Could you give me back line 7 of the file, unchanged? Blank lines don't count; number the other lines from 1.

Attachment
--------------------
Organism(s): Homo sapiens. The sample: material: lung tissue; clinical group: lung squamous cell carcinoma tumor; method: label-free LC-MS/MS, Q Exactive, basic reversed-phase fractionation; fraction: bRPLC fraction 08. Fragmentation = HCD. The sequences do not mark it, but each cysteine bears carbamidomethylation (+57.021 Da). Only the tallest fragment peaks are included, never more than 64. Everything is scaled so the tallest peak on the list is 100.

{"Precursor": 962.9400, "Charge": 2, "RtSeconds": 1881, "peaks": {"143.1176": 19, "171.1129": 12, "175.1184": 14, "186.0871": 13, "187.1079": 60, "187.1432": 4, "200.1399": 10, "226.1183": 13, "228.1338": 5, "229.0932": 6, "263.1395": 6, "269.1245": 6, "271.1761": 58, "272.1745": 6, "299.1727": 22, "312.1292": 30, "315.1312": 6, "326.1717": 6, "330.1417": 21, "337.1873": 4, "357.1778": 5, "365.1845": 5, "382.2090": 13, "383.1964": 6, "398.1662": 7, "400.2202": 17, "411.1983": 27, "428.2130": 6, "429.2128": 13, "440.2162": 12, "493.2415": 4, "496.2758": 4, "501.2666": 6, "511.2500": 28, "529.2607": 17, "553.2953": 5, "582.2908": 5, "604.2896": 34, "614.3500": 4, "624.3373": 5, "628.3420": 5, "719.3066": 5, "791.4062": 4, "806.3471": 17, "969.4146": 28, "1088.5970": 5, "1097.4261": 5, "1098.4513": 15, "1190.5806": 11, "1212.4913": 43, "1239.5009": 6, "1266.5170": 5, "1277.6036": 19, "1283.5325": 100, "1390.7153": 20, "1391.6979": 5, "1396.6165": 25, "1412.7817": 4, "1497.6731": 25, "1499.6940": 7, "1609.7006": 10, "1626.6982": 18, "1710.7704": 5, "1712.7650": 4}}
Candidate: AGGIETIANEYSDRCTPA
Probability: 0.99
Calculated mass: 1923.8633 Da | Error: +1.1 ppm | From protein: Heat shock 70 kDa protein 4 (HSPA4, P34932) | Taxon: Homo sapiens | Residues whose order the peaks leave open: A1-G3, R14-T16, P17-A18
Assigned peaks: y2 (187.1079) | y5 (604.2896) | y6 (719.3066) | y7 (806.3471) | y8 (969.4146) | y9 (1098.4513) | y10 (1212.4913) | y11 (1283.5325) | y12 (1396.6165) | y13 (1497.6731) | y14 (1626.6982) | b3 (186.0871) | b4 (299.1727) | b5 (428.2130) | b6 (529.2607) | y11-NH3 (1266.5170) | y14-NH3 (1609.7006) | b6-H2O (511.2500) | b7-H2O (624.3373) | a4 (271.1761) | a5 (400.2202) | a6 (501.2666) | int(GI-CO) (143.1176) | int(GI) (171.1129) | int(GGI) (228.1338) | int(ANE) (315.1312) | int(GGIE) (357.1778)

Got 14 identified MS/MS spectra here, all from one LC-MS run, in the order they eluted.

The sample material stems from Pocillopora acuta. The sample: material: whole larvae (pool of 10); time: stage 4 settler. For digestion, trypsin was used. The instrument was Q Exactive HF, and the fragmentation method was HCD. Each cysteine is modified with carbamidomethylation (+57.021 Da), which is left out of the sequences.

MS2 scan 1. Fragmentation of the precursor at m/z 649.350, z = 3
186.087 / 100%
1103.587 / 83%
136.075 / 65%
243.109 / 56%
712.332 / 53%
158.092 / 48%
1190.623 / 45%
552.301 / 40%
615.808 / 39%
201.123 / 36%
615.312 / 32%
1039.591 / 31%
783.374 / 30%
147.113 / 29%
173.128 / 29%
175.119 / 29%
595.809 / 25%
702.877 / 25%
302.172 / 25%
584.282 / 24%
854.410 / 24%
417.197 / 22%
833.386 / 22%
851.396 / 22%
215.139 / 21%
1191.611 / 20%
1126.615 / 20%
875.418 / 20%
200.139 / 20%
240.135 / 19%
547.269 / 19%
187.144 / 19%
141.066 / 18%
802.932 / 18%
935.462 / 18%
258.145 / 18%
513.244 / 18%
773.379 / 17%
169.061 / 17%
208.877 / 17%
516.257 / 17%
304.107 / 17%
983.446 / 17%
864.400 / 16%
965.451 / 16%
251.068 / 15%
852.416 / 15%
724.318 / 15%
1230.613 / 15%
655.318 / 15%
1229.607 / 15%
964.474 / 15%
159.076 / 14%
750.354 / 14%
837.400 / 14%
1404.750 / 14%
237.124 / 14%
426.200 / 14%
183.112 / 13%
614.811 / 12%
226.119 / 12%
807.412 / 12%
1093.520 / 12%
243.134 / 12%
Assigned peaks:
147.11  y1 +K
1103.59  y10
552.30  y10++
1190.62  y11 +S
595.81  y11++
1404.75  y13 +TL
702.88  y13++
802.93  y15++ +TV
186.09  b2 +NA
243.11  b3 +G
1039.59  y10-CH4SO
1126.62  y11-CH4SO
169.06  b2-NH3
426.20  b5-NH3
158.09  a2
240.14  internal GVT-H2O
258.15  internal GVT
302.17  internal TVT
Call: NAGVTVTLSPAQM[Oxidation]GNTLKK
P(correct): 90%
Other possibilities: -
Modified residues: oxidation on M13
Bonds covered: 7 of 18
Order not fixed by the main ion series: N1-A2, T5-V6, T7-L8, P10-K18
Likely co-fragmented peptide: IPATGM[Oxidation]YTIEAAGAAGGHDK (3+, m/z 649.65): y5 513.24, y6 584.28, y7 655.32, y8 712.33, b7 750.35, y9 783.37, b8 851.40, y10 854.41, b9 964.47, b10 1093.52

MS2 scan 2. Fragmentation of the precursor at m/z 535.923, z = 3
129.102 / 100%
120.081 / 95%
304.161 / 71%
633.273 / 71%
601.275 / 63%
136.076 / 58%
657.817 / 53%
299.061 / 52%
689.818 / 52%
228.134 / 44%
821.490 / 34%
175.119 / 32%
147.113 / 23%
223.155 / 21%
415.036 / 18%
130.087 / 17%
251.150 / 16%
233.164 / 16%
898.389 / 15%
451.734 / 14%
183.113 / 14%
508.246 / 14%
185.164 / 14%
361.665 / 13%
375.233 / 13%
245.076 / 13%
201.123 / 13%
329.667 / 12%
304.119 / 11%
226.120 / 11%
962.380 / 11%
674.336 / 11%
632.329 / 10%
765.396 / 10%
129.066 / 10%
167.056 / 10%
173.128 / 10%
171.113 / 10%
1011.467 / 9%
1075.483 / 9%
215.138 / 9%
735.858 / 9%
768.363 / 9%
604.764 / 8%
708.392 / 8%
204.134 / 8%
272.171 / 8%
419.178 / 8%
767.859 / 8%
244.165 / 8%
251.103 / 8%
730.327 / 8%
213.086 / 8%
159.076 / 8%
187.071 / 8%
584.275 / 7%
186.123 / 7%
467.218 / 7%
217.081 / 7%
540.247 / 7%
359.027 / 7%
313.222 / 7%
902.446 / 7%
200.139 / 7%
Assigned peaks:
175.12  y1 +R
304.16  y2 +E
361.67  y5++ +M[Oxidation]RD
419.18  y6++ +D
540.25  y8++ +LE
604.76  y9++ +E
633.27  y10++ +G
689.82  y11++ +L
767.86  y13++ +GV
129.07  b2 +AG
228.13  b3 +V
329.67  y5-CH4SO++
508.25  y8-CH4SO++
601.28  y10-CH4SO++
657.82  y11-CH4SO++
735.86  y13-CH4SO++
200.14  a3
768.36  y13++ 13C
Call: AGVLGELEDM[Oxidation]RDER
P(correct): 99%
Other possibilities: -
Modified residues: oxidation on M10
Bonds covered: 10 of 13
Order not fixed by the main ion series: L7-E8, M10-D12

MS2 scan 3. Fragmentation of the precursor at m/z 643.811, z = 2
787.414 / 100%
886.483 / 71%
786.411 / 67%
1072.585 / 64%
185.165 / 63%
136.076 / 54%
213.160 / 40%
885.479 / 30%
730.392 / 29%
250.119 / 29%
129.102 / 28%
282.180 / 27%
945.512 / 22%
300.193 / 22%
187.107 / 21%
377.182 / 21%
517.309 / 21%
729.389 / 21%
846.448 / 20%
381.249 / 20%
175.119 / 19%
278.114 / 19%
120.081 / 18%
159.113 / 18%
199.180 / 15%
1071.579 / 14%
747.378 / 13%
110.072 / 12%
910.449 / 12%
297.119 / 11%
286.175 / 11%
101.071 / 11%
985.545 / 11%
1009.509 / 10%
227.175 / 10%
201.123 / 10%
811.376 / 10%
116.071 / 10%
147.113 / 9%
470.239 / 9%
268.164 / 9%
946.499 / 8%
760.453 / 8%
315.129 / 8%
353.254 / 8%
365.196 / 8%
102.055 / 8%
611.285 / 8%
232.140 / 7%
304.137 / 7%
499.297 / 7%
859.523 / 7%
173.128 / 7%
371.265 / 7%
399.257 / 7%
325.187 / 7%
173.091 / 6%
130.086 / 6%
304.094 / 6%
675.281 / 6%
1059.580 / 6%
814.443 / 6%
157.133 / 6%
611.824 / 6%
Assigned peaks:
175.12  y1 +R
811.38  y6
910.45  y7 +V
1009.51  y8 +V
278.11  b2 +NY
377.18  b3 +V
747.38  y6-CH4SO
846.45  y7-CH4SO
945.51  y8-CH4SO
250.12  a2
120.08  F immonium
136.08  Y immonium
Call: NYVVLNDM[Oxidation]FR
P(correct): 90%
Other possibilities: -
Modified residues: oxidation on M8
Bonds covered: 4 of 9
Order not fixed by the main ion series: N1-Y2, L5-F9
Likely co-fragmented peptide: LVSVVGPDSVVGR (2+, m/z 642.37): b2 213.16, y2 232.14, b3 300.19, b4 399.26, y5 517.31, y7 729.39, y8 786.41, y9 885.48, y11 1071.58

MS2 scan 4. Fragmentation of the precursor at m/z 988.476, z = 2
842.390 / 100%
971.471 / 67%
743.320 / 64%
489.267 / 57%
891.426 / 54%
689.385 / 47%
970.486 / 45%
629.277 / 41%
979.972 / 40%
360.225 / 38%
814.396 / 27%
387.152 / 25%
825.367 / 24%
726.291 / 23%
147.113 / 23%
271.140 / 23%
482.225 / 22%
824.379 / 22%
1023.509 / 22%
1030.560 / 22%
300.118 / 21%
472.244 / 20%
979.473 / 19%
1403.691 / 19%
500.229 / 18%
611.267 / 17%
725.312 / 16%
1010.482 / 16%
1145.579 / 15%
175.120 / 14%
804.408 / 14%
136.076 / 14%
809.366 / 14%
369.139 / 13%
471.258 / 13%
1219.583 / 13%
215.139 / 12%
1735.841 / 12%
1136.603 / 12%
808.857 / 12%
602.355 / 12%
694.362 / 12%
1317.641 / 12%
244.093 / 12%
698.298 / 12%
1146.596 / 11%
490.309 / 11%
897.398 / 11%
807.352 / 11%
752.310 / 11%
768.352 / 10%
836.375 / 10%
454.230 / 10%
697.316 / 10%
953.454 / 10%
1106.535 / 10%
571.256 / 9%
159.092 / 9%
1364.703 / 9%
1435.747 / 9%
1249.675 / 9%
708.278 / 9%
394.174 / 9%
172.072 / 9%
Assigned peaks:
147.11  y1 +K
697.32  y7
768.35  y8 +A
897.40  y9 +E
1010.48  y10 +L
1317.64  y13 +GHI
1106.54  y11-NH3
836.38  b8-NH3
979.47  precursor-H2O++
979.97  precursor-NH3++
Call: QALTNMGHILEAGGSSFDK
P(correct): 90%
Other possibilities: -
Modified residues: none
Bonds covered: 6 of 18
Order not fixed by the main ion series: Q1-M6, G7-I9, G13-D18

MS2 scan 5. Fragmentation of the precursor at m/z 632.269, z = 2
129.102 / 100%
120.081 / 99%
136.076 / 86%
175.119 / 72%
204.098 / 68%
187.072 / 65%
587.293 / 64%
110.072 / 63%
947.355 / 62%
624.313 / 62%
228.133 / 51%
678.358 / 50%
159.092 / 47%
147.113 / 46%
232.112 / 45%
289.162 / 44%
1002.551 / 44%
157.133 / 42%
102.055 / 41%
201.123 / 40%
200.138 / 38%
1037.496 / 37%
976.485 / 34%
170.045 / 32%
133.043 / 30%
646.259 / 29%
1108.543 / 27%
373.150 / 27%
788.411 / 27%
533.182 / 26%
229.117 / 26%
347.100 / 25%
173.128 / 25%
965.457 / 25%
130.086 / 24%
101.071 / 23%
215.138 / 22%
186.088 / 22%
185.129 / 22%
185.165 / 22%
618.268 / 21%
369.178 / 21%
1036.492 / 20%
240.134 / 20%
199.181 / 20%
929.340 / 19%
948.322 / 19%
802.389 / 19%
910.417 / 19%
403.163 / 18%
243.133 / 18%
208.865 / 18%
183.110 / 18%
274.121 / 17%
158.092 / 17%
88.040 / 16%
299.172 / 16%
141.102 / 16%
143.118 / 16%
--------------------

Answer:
Got 14 identified MS/MS spectra here, all from one LC-MS run, in the order they eluted.